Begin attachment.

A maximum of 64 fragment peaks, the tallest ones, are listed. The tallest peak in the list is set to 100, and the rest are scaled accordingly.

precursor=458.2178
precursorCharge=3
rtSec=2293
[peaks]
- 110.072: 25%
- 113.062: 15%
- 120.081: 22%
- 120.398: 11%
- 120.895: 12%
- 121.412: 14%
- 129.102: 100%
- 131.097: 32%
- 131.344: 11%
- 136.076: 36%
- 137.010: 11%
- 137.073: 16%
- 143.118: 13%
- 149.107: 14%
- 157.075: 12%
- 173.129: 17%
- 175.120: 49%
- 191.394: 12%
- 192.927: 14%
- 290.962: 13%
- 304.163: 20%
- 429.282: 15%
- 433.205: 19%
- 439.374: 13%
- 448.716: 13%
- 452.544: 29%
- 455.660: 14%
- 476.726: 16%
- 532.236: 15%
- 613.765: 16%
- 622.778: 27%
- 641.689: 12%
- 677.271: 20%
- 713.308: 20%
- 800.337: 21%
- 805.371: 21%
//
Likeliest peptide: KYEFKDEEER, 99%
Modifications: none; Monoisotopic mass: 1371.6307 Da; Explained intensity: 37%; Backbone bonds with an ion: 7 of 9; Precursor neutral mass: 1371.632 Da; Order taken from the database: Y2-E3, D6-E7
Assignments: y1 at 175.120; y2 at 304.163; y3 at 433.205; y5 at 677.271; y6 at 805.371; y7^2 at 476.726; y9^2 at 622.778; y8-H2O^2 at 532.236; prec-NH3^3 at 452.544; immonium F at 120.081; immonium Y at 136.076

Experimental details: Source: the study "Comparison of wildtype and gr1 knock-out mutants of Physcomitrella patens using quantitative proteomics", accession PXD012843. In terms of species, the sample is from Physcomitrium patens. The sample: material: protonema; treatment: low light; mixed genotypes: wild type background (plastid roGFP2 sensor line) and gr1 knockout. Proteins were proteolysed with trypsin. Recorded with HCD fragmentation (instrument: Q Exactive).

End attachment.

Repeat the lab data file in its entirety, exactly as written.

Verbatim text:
A maximum of 64 fragment peaks, the tallest ones, are listed. The tallest peak in the list is set to 100, and the rest are scaled accordingly.

precursor=458.2178
precursorCharge=3
rtSec=2293
[peaks]
- 110.072: 25%
- 113.062: 15%
- 120.081: 22%
- 120.398: 11%
- 120.895: 12%
- 121.412: 14%
- 129.102: 100%
- 131.097: 32%
- 131.344: 11%
- 136.076: 36%
- 137.010: 11%
- 137.073: 16%
- 143.118: 13%
- 149.107: 14%
- 157.075: 12%
- 173.129: 17%
- 175.120: 49%
- 191.394: 12%
- 192.927: 14%
- 290.962: 13%
- 304.163: 20%
- 429.282: 15%
- 433.205: 19%
- 439.374: 13%
- 448.716: 13%
- 452.544: 29%
- 455.660: 14%
- 476.726: 16%
- 532.236: 15%
- 613.765: 16%
- 622.778: 27%
- 641.689: 12%
- 677.271: 20%
- 713.308: 20%
- 800.337: 21%
- 805.371: 21%
//
Likeliest peptide: KYEFKDEEER, 99%
Modifications: none; Monoisotopic mass: 1371.6307 Da; Explained intensity: 37%; Backbone bonds with an ion: 7 of 9; Precursor neutral mass: 1371.632 Da; Order taken from the database: Y2-E3, D6-E7
Assignments: y1 at 175.120; y2 at 304.163; y3 at 433.205; y5 at 677.271; y6 at 805.371; y7^2 at 476.726; y9^2 at 622.778; y8-H2O^2 at 532.236; prec-NH3^3 at 452.544; immonium F at 120.081; immonium Y at 136.076

Experimental details: Source: the study "Comparison of wildtype and gr1 knock-out mutants of Physcomitrella patens using quantitative proteomics", accession PXD012843. In terms of species, the sample is from Physcomitrium patens. The sample: material: protonema; treatment: low light; mixed genotypes: wild type background (plastid roGFP2 sensor line) and gr1 knockout. Proteins were proteolysed with trypsin. Recorded with HCD fragmentation (instrument: Q Exactive).